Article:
Wrote Ribbonwood..."World's record pacing figures of 4:07 3/5 were returned by the indomitable dynamo of character and courage, Johnny Globe, in wrestling New Zealand Cup honours from Young Charles and Rupee after the most scorching and thrilling stayers' epic in harness racing the world over. And his trainer/driver, D G Nyhan, richly deserved all the compliments and congratulations showered upon him. Nyhan had come in for some trenchant criticism of his driving of Johnny Globe in some of his past races. Whether it was all merited is of no moment now. On Tuesday, Don's handling of 'Johnny' was in every sense a masterpiece: the perfect understanding and harmony between horse and driver was an inspiration."
To put Johnny Globe's performance in perspective, the world record had belonged to Highland Fling at 4:10 3/5, an adjusted time from 60 yards, meaning the pace off the front in 1948 had been around 4:16. That time bettered Haughty's race and world record of 4:13 2/5, achieved in 1943 from 36 yards. The gross time in 1954 was 4:11 3/5, from which four seconds was deducted for Johnny Globe's 48-yard handicap.
Johnny Globe actually took six seconds to make up his handicap and was timed post-to-post in the "incredible" time of 4:05 3/5 - the fastest two miles ever recorded at that time was Greyhound's time-trial of 4:06 at the Indianapolis 'speedway' in 1939, when two-mile races for pacers and trotters were not actually uncommon in North America. Johnny Globe's time of 4:07 3/5 would remain the New Zealand Cup record for 26 years, until Hands Down recorded 4:07.2 in 1980, and the national two-mile record until metrics were introduced and then Young Quinn paced 4:06.7 for 3200m during the 1975 Inter-Dominions in Auckland.
Denbry and Ribands broke badly at the start and were soon out of it, while Rupee also tangled away, but soon recovered and took up the running from Star Rosa after half a mile, followed by Tactician, Young Charles, Our Roger, Laureldale, Petite Yvonne, Soangetaha, Thelma Globe, Adorian, Au Revoir and Johnny Globe. Tactician then took over down the back to maintain the pace and positions remained the same until Johnny Globe commenced a three-wide run with a lap to go.
He was sixth and wide at the half and fourth into line as Tactician swung for home from Young Charles and Rupee on the fence. Tactician soon caved in and Young Charles took over and momentarily looked like winning, as Rupee was denied a gap and had to swing to the outside of Johnny Globe. It made no difference though - Johnny Globe would not be denied and won by half a length over the brave Young Charles, with Rupee finishing on for third a half a length away, perhaps a little unlucky but having had his chance all the same, with a space back to Our Roger and the rest filing in with some difficulty. All the honours were however with Johnny Globe, who was decorated with a garland of flowers and paraded down the straight before "hundreds of his enthusiastic admirers who flocked round him, clapping and cheering him on his way."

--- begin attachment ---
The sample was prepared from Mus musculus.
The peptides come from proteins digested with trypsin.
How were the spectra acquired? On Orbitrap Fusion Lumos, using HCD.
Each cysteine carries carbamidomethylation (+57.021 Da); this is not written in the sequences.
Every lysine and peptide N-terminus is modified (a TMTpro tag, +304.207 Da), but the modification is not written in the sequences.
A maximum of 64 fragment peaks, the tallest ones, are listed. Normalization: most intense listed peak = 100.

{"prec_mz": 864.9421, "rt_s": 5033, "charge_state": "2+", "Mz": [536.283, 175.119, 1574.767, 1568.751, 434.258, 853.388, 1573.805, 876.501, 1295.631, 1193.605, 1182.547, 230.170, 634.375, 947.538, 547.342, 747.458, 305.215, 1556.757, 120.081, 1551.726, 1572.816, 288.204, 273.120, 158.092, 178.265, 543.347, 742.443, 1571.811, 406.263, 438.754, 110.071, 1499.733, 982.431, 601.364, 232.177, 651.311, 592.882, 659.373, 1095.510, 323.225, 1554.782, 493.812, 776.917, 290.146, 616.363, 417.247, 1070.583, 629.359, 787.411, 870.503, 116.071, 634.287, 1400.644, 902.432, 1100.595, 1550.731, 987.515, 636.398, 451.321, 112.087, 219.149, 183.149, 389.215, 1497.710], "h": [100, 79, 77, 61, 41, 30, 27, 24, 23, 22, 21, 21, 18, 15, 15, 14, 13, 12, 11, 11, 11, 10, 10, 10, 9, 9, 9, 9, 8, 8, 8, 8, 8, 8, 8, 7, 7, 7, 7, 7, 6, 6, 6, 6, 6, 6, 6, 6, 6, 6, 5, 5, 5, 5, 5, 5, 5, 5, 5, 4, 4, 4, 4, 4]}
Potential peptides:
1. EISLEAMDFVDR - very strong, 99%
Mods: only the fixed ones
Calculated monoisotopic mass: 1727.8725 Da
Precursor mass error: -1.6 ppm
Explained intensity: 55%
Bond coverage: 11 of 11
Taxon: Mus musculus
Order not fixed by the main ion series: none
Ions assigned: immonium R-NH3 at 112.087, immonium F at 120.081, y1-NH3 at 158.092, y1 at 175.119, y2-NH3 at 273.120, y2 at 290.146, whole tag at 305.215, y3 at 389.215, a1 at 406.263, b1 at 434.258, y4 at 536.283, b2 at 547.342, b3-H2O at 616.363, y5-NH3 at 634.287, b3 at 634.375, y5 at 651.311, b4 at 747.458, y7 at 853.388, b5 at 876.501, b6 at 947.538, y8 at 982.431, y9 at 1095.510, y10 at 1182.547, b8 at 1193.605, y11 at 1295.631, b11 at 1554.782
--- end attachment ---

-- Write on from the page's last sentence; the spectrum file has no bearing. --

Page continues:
"Not even in the United States, the acknowledged home and stronghold of the harness racehorse, has there ever been a distance race to compare with the sizzling marathon so bravely sealed by the dapper little personality horse from Templeton," wrote Ribbonwood.
Johnny Globe was by little Logan Derby, a champion son of Globe Derby, and he was his third consecutive grandson to score, following Springfield Globe's sons Mobile Globe and Adorian. He was from Sandfast, by Sandydale from the American pacing mare Slapfast, a yearling record-holder imported by Sir John McKenzie. Slapfast had been sent up for auction at Tattersalls in 1935 and brought only 12gns. She was eventually passed on to F E Ward of Pahiatua, who bred Sandfast and Johnny Globe.
Nyhan bought Johnny Globe as a 10-month-old colt for £50, and the Cup was his 26th win and took his earnings to £32,395 and close to Highland Fling's record of £32,920. Johnny Globe was far from finished though of course. Three-days later he toyed with the same field in the NZ Free-For-All, racing clear of Ribands, Laureldale, Petite Yvonne and Au Revoir, who finished almost in line but some distance from Johnny Globe. His 2:33 3/5 for the mile and a half from a stand broke his own national record of 2:34 and was one of just six such records he held at that point in time.
Later that season, Johnny Globe was a desperately unlucky second in the Inter-Dominion in Auckland, beaten a head by Tactician from the back mark of 48 yards. A star 4-year-old in Caduceus and Doug Watts had taken the field through the first mile and a half in a pedestrian 3:20 3/5, and Tactician's time of 4:19 3/5 from 18 yards reflected what had merely been a sprint for home. Johnny Globe, back on the fence at the half and checked by the galloping Our Roger soon after, went very wide for a run on the home turn and almost overcame the herculean task before him.
Johnny Globe would retire as a 9-year-old as the winner of 34 races (including a record 15 Free-For-Alls) from 99 starts and £42,887, a record for a standardbred of thoroughbred raced solely in New Zealand and only exceeded marginally by Captain Sandy. And he would sire from his first crop for the Nyhans the two-time New Zealand Cup winner and champion, Lordship, who would be the horse to rewrite most of his achievements and records.
Credit: Frank Marrion writing in HRWeekly 8Jun06